Meet Ilaina Moyer, PA-C
Ilaina Moyer, a PA for the last 17 years, has spent the majority of her time practicing clinically as a physician assistant in the emergency department and as a plastic surgery PA. She took a quite jaunt through academia and rheumatology before settling into her leadership position in plastic surgery. A believer in work-life flow (not that balance bullshit), Ilaina offers a unique view of what we need to do to revamp the culture of medicine and how to thrive.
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Mentorship in Medicine
When searching for a mentor, the first step is to identify your core values. Taking the time to determine what matters most to you so that you can determine who and what you want to emulate and embody in your life and career is key. I share my 3-step process to identify your core values here.
Then, using those values, look around and find someone who embodies one or all of those values. Keep an eye out for mentors who have different letters after their name. Your mentor can be a resident, medical student, nurse practitioner, or your collaborating physician. Yep, even an NP. See my thoughts on a new mindset shift about the PAs vs. NPs debate here.
It doesn’t have to be one mentor that is the be all and end all mentor. Your mentors can be more like a board of directors who you consult or think “what would these folks do” when facing a decision.
Medical Community of Collaboration
Becoming a mentor helps to build this community of collaboration we are hungry for in medicine. Medicine has a culture of hierarchy, of “I lived through it so you have to, too.” and we are long overdue to change that mindset.
If everyone reading this post or listening to this episode or watching this youtube video leaned into being the mentor they wish they had, we can change the face of medicine. You can change the culture of your workplace. Heck, you can change the culture of the healthcare system at large.
If you don’t have this community of collaboration at your workplace, here’s Ilaina’s advice. First, find support that isn’t competitive outside your workplace. She did this when working in rheumatology by joining a patient support group for a specific disease process that interested her.
You can also join a hospital-wide committee or lean on your PA school alumni and classmates who you attended PA school with. Medicine can feel isolating, and leaning into this networking can make you feel less alone.
Advice for New Graduates
Do not be scared. Actually, go ahead and be scared, but do the things that scare you. Use this beginning part of your career as an opportunity to be a sponge, learn as much as you can, give things a try and do #allthethings.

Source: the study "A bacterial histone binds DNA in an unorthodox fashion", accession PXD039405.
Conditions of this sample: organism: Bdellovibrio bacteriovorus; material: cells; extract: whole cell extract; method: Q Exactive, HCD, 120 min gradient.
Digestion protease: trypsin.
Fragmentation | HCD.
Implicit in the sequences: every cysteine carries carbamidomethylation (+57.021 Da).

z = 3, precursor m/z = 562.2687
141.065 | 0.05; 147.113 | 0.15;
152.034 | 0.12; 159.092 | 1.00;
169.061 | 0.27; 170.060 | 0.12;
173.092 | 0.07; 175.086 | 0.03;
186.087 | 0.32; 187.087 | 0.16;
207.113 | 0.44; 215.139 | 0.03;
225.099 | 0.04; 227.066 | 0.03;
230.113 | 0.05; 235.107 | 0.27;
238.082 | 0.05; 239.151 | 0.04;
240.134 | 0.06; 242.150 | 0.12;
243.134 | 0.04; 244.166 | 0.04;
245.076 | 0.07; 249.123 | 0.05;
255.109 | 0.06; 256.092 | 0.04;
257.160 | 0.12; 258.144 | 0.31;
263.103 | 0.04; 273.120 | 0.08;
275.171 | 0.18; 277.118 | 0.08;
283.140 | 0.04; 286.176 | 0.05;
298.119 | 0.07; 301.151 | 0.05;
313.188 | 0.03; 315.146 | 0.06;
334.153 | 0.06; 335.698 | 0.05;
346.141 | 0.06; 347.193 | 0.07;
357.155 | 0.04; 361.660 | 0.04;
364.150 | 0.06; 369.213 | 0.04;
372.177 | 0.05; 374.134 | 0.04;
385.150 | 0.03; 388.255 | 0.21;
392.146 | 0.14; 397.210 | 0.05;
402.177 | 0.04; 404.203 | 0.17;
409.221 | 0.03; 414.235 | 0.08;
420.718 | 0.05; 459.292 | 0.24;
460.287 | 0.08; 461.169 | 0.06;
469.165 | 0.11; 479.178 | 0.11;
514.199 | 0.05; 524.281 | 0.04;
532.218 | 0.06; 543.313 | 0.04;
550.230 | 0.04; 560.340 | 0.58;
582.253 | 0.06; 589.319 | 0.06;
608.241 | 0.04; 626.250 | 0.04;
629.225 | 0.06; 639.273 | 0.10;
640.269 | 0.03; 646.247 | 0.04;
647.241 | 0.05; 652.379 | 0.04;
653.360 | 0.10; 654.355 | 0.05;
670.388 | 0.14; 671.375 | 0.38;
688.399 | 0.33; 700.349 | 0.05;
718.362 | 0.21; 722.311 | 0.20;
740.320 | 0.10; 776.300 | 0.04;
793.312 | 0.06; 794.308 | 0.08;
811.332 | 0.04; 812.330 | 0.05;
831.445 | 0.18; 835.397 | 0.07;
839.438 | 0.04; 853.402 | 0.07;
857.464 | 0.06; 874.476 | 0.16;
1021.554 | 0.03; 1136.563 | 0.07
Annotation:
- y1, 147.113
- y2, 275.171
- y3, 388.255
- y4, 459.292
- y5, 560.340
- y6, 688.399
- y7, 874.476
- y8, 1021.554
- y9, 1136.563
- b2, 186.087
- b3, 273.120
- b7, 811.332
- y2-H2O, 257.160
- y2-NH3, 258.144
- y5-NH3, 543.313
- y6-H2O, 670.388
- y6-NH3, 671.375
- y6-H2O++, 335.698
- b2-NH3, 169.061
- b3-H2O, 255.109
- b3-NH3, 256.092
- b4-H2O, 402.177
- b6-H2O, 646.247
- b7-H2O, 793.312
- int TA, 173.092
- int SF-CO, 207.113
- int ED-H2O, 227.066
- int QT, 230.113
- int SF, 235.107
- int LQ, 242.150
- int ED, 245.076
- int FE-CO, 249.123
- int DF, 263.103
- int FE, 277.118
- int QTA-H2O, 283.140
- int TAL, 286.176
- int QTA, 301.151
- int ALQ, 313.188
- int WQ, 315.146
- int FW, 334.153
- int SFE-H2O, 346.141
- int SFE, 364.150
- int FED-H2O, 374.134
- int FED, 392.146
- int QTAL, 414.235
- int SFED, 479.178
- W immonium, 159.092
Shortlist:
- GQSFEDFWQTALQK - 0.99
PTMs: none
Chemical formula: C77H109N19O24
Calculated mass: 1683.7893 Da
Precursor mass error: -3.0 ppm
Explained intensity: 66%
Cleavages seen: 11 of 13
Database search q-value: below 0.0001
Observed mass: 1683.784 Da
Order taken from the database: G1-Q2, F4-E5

Say yes to leadership positions, new opportunities, risky roles and even performing procedures. The beginning part of your career is a beautiful opportunity to grow.
Be OK with failures and having things not go well, but don’t accept defeat in your career when moves don’t work out or don’t pan out. Career paths are not linear. Try and try again.
As you grow in your career, your career and life goals will shift as your season of life and core values develop and change over time. Sometimes getting that dream job, crafting the proposal, making the change, you have to try and try again.
Proactive Career Moves in Medicine
Continuously ask yourself what is your next move, shift or change in your career. Long gone are the years where we work at the same position for 30-years and retire with a pension.
Normal is making shifts within your organization, within your position, stepping into leadership, shifting even inside of your department. This is the new “normal” for career patients.
Iliana reminds us that your career can be fluid. Continue to keep your eyes and ears open for opportunities to shift, change, do more or even do less.
Medicine Work-Life Flow
Ya’ll know that I think work-life balance is bullshit. Didn’t know that? Peep this post here.
During her interview Iliana endorsed work-life flow. That things can be fluid and in flux. That fluctuations in life and work are normal. That a 50/50 split between work and life is unreasonable.
Work-life balance is a myth. Stop aiming for this balance metaphor of one foot on either side of a seesaw that is perfectly balanced, set it stone, without movement.
Lean into the flow that there are seasons where you will work more and some where you will want to work less. When kids come along and you are juggling more demands from home and still wanting to lean in at work, there is a way to embrace the flow.
Embrace the fact that you cannot control all the factors and be resilient anyway. Aim for flexibility and acknowledge the unpredictability that is both life and working in surgery.
If you are looking to learn more about my specific experience working in surgery, check out my story of how networking shaped my career here and these 10 things I learned working 10 years in the OR.